By: Tonya Marshall
I’ll admit I’m not usually up on the latest technology. I don’t have a smart phone and my iPad gets most of its action from my five-year-old daughter. But when it comes to technology that allows me to do my job better, faster, or away from the office, I am much quicker to pick it up and run with it!
When I first began my career in public accounting, our working papers were still kept on paper (hey, it wasn’t that long ago.) Working from home was not something most people even considered, except the one workaholic who could be seen toting paper boxes full of stuff to and from her car many mornings and nights. Once we crossed the threshold of electronic engagement software and laptops, the possibility of working more efficiently from a client’s office, or from home, became real.
Since that first foray into remote computing and paperless working papers, telecommuting has taken many forms for me. We’ve gone through remote desktop connection, VPNs, files that were checked out and files that synchronize. The latest, of course, is “the cloud.” Everything is accessible as long as you have a connection.
I’ve learned a few tricks over the years to make the most of my time at home. First, schedule a time that works for you. I have small children and many aspects of my day revolve around them. I know the best time for me to work at home is after they are tucked in bed for the night.
You have to plan ahead and pick tasks that are going to work in your home environment. Reviewing less complex workpapers, doing light prep work, and reviewing financial statements are things that tend to be easier to manage from home. This is a two-fold step for me because I don’t have a dedicated work station with available space to spread out, and because my brain can’t handle more complex tasks late at night. Those are better left to well-rested brain cells.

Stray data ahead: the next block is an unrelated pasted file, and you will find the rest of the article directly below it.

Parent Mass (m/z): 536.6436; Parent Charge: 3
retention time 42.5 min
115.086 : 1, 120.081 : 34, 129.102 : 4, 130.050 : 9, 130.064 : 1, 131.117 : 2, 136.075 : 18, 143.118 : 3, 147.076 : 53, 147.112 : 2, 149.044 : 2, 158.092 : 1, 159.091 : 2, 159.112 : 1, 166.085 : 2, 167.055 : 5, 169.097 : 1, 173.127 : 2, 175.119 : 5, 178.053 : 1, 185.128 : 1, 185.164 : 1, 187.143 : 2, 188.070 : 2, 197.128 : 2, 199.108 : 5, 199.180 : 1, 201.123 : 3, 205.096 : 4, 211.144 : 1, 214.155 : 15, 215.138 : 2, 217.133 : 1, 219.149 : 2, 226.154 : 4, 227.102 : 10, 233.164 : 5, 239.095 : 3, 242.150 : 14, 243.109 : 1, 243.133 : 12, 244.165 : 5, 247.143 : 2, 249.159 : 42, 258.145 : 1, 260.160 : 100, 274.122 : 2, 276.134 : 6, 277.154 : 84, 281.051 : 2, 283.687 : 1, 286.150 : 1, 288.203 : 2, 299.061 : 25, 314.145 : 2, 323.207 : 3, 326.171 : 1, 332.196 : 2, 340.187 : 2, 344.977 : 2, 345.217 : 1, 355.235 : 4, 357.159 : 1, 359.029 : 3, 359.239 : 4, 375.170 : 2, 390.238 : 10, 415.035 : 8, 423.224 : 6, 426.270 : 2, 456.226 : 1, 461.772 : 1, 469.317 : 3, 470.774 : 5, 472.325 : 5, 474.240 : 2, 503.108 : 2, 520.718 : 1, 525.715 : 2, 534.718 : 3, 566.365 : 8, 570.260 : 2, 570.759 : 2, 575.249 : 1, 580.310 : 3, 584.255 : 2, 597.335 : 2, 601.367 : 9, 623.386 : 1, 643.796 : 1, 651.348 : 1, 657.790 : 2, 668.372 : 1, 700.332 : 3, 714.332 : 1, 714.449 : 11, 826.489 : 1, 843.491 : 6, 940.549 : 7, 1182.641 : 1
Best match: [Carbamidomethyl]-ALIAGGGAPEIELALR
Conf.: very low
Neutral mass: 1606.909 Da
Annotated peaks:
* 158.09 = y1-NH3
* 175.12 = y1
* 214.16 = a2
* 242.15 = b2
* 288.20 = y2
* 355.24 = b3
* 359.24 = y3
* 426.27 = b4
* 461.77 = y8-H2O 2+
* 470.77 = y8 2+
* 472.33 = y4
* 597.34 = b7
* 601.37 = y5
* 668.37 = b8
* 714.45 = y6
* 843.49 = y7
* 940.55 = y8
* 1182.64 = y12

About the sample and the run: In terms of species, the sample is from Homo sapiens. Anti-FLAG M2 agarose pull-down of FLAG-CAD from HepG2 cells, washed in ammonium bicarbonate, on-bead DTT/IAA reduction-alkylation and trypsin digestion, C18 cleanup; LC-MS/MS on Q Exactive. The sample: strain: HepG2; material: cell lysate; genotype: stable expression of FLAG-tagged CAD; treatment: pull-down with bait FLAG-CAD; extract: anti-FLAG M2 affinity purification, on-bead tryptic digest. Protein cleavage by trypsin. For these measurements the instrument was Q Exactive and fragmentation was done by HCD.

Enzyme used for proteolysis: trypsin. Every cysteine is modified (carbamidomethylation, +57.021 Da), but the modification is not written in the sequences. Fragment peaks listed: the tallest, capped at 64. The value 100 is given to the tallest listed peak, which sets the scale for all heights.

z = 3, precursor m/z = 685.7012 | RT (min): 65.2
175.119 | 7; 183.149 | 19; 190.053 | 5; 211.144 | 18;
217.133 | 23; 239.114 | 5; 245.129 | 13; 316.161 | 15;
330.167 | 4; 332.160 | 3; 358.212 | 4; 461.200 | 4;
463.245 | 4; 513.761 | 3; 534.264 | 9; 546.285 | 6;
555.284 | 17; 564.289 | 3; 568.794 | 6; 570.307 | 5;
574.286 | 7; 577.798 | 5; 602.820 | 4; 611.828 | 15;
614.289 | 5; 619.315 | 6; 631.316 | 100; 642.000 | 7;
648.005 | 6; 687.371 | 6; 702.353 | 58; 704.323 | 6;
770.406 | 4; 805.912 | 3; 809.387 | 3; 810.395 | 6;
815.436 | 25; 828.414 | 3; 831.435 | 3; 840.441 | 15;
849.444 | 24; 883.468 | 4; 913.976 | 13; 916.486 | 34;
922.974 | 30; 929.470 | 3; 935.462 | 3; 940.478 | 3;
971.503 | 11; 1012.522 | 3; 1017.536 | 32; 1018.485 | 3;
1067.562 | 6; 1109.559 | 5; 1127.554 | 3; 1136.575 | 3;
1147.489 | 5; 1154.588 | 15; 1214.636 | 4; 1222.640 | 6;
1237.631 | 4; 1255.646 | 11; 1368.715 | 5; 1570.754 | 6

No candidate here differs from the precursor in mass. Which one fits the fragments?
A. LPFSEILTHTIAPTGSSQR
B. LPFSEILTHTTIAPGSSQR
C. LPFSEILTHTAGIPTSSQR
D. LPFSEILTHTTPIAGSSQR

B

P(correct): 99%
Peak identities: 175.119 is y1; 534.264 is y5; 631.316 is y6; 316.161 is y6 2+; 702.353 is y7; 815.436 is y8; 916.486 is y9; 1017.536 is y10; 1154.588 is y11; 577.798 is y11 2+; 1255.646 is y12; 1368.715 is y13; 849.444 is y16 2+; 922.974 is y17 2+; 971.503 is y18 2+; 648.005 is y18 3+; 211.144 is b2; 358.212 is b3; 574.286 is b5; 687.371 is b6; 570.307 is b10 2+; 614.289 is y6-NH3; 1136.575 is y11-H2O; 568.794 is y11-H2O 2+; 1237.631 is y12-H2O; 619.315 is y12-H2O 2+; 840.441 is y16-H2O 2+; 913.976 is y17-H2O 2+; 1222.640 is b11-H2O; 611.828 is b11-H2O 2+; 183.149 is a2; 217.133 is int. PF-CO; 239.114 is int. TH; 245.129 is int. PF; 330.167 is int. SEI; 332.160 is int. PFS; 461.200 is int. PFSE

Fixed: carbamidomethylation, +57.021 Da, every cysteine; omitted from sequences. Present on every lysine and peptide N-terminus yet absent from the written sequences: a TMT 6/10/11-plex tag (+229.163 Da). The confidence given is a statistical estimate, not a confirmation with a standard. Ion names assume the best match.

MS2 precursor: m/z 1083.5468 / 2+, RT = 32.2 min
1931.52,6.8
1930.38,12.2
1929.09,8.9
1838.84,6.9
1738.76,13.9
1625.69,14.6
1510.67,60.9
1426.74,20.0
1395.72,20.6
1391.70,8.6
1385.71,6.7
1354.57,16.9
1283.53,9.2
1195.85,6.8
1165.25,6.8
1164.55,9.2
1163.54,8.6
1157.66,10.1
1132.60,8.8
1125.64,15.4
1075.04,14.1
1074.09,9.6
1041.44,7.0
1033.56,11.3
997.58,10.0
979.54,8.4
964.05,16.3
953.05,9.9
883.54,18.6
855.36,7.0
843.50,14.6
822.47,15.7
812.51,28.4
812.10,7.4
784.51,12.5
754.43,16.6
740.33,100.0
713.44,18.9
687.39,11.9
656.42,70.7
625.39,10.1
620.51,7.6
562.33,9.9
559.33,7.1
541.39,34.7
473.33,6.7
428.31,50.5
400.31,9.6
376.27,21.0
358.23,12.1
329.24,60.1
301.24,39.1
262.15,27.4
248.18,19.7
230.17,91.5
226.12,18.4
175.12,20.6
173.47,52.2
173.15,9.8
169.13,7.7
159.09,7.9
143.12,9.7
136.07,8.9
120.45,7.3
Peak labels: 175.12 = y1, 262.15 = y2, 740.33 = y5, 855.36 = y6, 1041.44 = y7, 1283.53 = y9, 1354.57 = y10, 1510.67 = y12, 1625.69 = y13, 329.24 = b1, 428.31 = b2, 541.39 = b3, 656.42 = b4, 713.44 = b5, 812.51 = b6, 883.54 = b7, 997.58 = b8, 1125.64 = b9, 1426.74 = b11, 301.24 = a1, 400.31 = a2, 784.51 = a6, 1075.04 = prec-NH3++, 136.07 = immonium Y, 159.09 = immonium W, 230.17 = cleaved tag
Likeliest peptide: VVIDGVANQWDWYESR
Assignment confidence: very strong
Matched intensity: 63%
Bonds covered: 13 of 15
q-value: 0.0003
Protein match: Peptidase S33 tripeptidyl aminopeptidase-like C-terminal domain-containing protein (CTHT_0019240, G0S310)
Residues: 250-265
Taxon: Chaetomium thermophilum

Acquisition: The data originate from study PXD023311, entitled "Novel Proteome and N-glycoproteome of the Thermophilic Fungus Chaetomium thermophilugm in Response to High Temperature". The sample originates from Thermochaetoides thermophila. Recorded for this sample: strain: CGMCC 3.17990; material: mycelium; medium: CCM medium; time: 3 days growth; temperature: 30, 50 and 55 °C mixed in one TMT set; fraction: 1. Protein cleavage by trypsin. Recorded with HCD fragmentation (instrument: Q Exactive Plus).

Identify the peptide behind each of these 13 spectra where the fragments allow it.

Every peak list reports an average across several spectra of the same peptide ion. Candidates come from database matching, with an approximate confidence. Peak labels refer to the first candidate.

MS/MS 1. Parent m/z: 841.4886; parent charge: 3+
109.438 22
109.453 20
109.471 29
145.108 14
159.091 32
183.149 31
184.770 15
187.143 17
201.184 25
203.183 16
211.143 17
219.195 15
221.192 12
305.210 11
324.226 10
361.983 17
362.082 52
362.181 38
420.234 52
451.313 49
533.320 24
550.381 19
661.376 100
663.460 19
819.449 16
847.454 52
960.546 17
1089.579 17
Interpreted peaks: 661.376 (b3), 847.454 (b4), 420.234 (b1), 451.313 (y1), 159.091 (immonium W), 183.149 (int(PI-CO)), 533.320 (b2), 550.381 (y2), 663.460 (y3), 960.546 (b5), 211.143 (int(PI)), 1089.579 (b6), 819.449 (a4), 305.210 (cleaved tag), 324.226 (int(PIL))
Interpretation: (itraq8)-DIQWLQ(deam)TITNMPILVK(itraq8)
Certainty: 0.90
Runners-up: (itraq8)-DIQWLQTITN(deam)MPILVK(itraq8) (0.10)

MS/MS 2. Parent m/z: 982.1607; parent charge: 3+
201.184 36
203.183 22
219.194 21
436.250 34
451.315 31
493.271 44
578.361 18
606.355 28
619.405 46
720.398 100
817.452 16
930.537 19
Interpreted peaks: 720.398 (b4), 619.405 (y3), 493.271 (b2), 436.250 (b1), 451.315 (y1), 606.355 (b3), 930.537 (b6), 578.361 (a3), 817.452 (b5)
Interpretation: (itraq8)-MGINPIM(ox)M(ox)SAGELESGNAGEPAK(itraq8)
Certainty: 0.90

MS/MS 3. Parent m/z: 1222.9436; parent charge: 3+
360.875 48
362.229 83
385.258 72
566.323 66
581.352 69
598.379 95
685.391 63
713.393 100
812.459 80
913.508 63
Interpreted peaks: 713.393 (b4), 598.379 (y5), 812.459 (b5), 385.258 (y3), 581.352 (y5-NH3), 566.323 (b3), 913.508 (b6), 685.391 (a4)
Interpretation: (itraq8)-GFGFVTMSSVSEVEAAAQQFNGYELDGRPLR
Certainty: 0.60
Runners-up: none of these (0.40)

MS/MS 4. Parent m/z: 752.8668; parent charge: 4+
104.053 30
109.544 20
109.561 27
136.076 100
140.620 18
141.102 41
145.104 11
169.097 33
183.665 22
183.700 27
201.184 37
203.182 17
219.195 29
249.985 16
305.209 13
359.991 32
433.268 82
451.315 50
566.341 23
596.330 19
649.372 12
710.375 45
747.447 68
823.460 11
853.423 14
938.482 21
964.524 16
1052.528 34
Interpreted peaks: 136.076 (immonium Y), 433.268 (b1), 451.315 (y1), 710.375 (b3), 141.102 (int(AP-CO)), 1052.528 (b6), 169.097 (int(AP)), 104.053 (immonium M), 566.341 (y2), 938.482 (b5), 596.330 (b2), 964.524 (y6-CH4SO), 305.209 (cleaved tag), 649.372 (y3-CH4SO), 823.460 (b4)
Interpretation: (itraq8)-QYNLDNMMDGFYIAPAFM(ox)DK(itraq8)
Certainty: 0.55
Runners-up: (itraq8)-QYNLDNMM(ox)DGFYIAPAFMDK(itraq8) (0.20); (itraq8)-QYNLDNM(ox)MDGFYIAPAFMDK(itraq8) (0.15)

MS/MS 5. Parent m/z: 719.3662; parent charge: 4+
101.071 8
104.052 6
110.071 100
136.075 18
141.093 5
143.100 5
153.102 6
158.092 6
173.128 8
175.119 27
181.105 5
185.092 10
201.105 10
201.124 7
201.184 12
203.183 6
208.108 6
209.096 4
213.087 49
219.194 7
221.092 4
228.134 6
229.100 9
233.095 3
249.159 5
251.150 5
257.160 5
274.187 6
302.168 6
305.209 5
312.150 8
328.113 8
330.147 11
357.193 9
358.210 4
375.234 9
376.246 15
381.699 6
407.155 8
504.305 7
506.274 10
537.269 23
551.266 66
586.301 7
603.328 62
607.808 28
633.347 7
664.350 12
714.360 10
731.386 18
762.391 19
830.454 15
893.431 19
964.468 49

If you’re lucky enough to have space dedicated as a home office, utilize that space as much as possible. This one isn’t from personal experience, except I’m extremely jealous of anyone who can have a more permanent setup with a docking station, extra monitors, printers, etc. If you’re in my boat, just make the best of the space you have. I have a power cord and monitor available if I need them, but mostly I just set up on a lap desk and go.
Lastly, don’t forget that technology is what makes it all work, but if it isn’t working for you, it’s probably working against you. Pay attention to what’s working for you and what isn’t. Maybe the VPN is too slow, or PDF files are difficult over the remote connection. Keep in touch with your IT department and take it upon yourself to become more informed about what’s out there to make your telecommuting experience more efficient. You don’t always get what you want, but you’ll be much more likely to get it if you ask. In my experience, employers like happy, efficient employees and are willing to make the investment because the return is there. They are accountants, after all.
Tonya focuses on providing not‐for‐profit, commercial, and governmental clients with consulting, finance and auditing services. With 9 years of public accounting experience, including all phases of audit and tax work, her extensive background includes significant work with counties, municipalities, construction contractors and not‐for‐profit organizations. As a manager, Tonya is responsible to ensure her audits are completed timely and is deeply involved in each engagement.